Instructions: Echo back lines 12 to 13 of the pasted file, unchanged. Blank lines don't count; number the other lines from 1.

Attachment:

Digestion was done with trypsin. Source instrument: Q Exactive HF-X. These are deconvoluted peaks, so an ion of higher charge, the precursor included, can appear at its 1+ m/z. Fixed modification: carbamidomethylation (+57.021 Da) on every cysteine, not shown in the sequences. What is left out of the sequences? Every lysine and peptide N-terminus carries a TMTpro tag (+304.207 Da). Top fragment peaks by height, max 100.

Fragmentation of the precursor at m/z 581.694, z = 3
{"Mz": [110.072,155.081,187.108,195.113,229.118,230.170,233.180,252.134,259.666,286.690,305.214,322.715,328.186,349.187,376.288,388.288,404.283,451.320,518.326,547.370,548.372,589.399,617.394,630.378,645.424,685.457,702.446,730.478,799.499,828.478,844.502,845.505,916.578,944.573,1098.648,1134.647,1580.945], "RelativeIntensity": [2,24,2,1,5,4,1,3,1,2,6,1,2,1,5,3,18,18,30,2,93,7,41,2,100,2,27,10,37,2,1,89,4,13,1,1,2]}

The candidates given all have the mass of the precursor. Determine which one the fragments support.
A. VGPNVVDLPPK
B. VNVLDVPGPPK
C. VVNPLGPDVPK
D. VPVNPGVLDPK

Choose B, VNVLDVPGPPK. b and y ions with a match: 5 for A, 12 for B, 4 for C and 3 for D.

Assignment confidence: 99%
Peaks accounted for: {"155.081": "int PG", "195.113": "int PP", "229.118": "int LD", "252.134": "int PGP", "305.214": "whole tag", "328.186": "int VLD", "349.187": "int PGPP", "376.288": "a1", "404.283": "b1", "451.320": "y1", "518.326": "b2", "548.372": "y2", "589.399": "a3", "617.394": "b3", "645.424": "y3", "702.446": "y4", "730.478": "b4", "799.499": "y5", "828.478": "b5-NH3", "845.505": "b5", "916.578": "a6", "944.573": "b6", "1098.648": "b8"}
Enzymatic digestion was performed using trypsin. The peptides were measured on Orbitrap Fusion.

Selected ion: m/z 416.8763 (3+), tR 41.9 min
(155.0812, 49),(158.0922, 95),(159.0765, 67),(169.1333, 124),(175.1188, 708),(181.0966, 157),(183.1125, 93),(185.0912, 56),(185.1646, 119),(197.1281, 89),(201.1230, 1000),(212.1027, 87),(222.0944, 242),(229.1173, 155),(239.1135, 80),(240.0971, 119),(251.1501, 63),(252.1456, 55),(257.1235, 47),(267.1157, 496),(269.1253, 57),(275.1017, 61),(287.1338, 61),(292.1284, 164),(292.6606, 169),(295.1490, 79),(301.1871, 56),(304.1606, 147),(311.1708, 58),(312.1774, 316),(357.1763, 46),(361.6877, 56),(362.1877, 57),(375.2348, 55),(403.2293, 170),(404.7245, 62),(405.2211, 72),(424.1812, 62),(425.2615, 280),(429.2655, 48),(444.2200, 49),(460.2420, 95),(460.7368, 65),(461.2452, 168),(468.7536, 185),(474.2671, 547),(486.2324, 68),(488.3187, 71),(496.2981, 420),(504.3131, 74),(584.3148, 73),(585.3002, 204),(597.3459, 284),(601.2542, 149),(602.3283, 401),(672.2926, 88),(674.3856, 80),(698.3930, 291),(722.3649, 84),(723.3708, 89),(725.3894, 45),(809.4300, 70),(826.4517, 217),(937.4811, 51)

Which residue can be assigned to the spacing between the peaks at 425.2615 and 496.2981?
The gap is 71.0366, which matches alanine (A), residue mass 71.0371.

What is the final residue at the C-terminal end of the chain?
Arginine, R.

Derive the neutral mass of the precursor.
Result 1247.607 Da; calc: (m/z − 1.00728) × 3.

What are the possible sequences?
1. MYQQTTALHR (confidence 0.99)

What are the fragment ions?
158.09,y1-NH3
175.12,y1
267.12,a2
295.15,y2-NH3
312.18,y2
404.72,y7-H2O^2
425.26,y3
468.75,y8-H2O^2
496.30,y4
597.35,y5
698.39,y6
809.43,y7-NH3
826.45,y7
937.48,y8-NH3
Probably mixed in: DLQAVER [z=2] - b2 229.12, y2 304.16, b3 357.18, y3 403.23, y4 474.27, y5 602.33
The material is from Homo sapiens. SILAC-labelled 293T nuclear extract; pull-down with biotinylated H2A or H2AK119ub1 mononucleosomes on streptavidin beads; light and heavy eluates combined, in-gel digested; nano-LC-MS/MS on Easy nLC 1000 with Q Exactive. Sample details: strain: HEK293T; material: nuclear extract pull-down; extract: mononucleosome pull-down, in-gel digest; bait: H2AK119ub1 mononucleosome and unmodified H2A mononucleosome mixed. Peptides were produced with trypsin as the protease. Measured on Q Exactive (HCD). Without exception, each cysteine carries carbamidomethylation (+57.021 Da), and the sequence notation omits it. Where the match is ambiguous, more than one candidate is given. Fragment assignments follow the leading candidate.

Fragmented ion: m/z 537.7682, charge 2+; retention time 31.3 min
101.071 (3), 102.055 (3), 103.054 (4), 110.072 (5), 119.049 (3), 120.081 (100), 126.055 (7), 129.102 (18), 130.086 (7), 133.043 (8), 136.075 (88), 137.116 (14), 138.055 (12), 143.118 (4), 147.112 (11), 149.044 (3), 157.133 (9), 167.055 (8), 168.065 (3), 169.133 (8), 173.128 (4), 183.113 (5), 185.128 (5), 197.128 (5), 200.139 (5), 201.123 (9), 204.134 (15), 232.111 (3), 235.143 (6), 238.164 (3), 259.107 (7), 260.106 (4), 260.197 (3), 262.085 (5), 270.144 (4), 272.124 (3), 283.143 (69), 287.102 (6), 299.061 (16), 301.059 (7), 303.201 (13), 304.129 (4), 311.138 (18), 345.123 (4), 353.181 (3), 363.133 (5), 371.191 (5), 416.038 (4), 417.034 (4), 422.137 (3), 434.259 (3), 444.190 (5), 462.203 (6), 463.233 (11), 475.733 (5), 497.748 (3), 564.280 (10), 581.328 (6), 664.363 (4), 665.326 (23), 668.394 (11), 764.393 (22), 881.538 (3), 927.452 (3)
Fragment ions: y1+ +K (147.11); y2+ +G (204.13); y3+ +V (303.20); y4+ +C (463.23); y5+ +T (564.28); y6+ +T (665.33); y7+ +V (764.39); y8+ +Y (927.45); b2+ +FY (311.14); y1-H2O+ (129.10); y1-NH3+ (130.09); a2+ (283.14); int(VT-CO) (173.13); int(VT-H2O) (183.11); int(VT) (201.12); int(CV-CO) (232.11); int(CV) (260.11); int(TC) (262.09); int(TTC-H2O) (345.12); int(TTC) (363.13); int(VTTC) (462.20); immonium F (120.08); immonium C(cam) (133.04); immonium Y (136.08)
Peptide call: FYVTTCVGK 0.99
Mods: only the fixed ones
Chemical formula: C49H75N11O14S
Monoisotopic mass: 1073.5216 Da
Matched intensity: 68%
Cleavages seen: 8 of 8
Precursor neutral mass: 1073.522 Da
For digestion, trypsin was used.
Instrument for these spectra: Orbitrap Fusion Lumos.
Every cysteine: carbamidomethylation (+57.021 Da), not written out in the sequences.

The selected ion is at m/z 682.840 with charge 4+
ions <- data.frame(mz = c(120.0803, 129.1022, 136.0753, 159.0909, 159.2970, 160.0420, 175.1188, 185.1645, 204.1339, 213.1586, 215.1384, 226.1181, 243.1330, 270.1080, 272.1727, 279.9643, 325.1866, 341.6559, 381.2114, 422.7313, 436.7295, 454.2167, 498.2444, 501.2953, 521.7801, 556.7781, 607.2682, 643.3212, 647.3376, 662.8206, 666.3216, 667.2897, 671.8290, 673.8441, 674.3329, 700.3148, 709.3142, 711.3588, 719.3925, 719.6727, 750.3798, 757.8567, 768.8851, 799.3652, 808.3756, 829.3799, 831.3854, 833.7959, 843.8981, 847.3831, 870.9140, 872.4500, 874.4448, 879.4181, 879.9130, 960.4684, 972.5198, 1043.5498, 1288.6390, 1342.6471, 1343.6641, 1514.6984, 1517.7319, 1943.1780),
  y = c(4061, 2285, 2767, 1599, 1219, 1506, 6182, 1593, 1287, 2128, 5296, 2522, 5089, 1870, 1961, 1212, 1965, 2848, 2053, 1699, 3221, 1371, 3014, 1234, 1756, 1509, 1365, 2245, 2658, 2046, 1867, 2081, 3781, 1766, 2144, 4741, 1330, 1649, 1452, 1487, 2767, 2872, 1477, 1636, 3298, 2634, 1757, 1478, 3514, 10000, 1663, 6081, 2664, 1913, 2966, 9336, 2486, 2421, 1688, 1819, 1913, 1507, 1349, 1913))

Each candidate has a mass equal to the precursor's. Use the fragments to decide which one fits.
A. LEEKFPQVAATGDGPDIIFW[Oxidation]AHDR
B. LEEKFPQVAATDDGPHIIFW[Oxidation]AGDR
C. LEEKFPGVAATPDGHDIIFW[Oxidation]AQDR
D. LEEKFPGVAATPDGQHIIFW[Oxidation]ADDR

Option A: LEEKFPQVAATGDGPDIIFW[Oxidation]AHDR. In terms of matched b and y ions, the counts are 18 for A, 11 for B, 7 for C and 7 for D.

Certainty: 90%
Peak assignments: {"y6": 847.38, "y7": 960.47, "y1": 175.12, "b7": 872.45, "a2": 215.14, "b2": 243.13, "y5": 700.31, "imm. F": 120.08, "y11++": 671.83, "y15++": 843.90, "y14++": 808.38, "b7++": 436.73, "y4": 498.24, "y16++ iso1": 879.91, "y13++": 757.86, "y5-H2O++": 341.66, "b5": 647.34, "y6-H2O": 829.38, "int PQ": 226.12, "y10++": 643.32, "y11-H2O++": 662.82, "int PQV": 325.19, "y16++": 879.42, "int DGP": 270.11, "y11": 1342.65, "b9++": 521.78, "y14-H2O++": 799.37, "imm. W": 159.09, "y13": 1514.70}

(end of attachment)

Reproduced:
Enzymatic digestion was performed using trypsin. The peptides were measured on Orbitrap Fusion.

Selected ion: m/z 416.8763 (3+), tR 41.9 min